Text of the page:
Commentary: Asia-Pacific faces historic chance to boost common development

2014-11-05 08:21:55 GMT2014-11-05 16:21:55(Beijing Time)  Xinhua English

by Xinhua writer Yang Jingzhong

BEIJING, Nov. 5 (Xinhua) -- With Asia-Pacific leaders set to gather here soon for their annual summit, the region is blessed with a new opportunity to further promote productive cooperation and pursue common development.

Themed "Shaping the Future Through Asia-Pacific Partnership," the 22nd Asia-Pacific Economic Cooperation (APEC) Economic Leaders' Meeting will address three major topics: regional economic integration, innovative development and infrastructure interconnectivity.

This year is of historic significance to APEC's development. Twenty-five years after its founding, APEC now stands at a new starting point to build on past achievements and bring forth a brighter future.

In the lead-up to the Beijing summit, a host of consensuses have already been reached under the premier regional cooperation framework, covering fiscal policy, food security, public health and maritime cooperation among many others.

So far in 2014, APEC members have put forward over 100 cooperation initiatives. With innovation playing an increasingly critical role in facilitating enterprise development and economic growth, China, as the host this year, has held a string of conferences focused on innovation-driven development.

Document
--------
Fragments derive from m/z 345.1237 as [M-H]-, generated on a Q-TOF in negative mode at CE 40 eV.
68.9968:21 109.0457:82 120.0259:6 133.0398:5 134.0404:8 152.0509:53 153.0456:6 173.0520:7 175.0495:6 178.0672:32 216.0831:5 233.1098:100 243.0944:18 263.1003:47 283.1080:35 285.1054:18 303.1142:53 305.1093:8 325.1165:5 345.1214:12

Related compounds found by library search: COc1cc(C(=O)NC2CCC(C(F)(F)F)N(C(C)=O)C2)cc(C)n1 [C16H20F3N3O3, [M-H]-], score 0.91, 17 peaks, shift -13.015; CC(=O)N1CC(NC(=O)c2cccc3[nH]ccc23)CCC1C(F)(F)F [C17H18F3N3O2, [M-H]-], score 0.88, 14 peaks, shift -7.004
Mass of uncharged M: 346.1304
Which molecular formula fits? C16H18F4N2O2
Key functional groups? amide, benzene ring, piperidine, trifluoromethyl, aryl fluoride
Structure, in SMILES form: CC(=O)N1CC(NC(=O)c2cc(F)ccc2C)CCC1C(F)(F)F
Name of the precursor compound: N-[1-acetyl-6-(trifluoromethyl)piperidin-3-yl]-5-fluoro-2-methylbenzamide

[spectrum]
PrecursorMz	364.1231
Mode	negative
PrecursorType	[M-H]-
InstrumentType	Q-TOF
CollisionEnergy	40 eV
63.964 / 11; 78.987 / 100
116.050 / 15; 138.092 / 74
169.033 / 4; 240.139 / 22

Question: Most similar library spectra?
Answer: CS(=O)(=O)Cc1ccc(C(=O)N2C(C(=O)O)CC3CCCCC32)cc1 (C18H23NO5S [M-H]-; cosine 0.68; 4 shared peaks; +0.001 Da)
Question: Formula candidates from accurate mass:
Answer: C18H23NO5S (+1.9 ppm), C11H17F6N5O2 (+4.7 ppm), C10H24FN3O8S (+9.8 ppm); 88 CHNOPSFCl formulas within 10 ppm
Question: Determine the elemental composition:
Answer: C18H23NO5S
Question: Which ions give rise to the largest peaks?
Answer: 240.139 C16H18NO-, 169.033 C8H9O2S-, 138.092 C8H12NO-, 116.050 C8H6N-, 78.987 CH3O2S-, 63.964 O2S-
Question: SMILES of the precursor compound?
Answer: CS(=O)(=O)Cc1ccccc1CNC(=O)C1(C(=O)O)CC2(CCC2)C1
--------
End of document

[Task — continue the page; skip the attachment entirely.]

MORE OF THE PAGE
The elaborate preparations have given birth to high expectations. All parties involved need to seize the momentum and join hands to make the Beijing gathering a major milestone in the integration and development of this dynamic region.

For starters, with the Free Trade Area of the Asia-Pacific (FTAAP) process expected to be launched, APEC members should strive for tangible progress and hammer out concrete building blocks.

Ten years after it was raised, it is high time that the grand vision was on its way to reality. It will supplement existing bilateral and multilateral cooperation mechanisms in the region, minimize the risks caused by overlapping and fragmented free trade deals, and contribute to regional integration and all-win development.

Meanwhile, APEC members need to earnestly carry out the APEC Accord on Promoting Innovative Development, Economic Reform and Growth, which is expected to be adopted at the Beijing meeting and will have a far-reaching impact on the region's future.

Given the enormous development needs of Asia-Pacific economies and the skimpy conditions of their infrastructure, APEC members should also make concerted efforts in improving basic facilities and promoting interconnectivity.

Establishing the Asian Infrastructure Investment Bank is a good beginning. But more should and can be done. China's initiatives of the Silk Road Economic Belt and the 21-Century Maritime Silk Road serve as good examples and merit active participation of all nations along the ancient trade routes.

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